The Rangers Somehow Control Their Own Destiny - NBC New York

The Rangers Somehow Control Their Own Destiny

Two games with Flyers will decide fate



    The Rangers Somehow Control Their Own Destiny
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    The maddening Rangers continued their Lazarus-like return to the NHL playoff picture on Wednesday night by dominating the Maple Leafs for 60 minutes en route to a 5-1 victory.

    That means they are in total control of whether or not they make the playoffs entering a season-ending pair of games with the Flyers.

    That such a situation exists after the team was left for dead three weeks ago would be surprising enough to make you wonder if you could believe your eyes. The fact that it came to fruition less than 24 hours after the team was humiliated by Buffalo makes the whole thing as gobsmackingly unbelievable as a Michael Bay movie. 

    What a maddening team these Rangers have turned out to be this year. After a hot start, they fell into a rut marked by apathy and listlessness similar to the one that forced out Tom Renney and brought John Tortorella into the team. The Rangers pulled out a playoff spot by the skin of their teeth after that change and now could wind up doing the same thing again after jerking the wheel and avoiding the cliff at the last possible second.

    Is that even a good thing? Generally speaking, it's better to have a chance, no matter how slim, of making noise in the playoffs than find your season ending with Game 82. For these Rangers, though, it's hard to see how this qualifies as anything but a disappointment. They've meandered about for an entire season to wind up in essentially the same place they were at the end of last year by turning on the jets late.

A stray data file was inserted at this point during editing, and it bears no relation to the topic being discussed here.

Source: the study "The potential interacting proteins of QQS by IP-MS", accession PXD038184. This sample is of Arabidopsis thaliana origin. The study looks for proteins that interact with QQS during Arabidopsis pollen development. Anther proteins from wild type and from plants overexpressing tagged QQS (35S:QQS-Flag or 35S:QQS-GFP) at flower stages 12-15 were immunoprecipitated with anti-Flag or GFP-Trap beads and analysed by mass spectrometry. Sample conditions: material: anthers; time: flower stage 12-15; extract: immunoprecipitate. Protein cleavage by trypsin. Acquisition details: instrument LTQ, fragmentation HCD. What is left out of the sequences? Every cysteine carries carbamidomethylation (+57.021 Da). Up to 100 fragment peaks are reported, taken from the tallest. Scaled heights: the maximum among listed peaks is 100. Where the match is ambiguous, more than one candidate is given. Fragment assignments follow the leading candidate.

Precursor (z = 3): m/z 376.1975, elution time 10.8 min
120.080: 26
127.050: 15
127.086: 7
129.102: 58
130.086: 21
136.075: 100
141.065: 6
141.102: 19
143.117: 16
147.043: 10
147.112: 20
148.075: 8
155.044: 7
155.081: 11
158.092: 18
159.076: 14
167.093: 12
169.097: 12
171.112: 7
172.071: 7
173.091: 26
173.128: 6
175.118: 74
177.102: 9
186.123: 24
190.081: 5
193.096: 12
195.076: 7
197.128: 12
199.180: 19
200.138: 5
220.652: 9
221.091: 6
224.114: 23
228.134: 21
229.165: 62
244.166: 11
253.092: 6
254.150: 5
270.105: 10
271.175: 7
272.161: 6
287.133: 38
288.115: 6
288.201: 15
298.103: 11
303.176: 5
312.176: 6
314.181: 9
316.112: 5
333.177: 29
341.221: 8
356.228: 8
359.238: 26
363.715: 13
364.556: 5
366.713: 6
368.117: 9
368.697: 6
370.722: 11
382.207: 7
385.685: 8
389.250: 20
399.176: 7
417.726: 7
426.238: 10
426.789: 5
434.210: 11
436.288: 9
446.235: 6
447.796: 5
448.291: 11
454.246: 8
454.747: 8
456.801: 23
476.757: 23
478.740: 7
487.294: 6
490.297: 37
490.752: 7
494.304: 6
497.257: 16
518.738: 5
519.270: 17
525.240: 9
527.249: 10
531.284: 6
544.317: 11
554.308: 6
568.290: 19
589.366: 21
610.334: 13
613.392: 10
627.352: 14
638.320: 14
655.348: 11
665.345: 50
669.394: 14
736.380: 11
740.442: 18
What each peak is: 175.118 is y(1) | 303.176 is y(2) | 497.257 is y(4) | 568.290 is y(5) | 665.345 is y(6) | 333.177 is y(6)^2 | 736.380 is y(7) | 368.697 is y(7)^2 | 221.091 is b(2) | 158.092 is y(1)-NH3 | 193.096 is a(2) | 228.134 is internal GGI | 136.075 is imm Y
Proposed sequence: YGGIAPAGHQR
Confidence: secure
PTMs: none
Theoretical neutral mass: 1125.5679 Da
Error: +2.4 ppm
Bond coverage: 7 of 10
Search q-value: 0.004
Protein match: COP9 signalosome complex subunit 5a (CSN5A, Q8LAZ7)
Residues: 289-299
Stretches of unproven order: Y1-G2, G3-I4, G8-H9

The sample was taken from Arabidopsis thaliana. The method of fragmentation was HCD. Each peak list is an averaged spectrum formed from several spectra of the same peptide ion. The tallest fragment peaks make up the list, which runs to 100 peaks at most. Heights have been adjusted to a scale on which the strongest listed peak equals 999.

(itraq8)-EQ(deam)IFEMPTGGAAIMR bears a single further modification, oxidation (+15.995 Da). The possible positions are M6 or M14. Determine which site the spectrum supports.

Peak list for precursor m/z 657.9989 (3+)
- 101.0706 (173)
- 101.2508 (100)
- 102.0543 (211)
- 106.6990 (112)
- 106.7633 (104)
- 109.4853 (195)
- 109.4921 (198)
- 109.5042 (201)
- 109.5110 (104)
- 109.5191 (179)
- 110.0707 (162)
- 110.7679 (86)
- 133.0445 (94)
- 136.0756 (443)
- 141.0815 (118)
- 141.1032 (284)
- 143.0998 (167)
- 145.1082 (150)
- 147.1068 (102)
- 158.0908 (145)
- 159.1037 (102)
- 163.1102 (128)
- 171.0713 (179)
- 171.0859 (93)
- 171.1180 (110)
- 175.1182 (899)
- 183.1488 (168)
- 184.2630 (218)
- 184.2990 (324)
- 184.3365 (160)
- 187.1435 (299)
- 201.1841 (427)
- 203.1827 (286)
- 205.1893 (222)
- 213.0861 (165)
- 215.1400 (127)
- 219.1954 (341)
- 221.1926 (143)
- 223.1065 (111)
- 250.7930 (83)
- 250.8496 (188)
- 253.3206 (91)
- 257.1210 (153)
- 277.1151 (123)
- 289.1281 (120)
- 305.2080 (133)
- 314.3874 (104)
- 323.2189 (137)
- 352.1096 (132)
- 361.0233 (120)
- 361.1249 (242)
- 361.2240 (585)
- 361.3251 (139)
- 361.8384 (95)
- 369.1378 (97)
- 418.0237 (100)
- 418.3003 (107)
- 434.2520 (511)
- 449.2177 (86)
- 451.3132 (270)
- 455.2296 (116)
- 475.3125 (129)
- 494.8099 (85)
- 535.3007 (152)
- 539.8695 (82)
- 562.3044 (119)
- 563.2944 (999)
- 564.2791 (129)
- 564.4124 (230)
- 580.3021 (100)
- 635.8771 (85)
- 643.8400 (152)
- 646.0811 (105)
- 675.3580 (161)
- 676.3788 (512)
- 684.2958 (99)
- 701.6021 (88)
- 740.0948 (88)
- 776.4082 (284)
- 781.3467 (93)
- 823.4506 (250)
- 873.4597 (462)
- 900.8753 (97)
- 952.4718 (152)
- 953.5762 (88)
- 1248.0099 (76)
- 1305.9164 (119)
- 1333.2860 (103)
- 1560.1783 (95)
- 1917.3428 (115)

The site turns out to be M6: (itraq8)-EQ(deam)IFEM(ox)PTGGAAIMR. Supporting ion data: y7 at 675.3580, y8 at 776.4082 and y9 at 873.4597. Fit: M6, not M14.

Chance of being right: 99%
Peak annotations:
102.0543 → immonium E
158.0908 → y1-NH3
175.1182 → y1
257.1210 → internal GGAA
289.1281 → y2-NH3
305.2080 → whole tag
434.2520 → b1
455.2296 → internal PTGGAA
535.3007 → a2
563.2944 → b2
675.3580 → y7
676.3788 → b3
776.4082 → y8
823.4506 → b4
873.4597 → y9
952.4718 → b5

What's it going to take to get this team to turn on the jets when the season starts and leave them on? It's hard to believe Tortorella is capable of doing it and Glen Sather is out of chances to prove that he still has the personnel touch that birthed the Oilers dynasty in the 80's. What's more, making the playoffs will only guarantee at least two more gates for James Dolan and that money will surely wind up being enough for the owner to justify bringing the band back for another engagement next season.

    That's not exactly an idea filled with excitement. This isn't a young team that gelled late nor was it a team floundering until it was saved by a deadline trade. It's been, more or less, the same team the entire time with the only difference being their willingness to put forth maximum effort in the final weeks.

    Maybe that's good enough to squeak into the playoffs, but it isn't good enough to justify the status quo that's reigned at the Garden for so long.

    Josh Alper is a writer living in New York City and is a contributor to and in addition to his duties for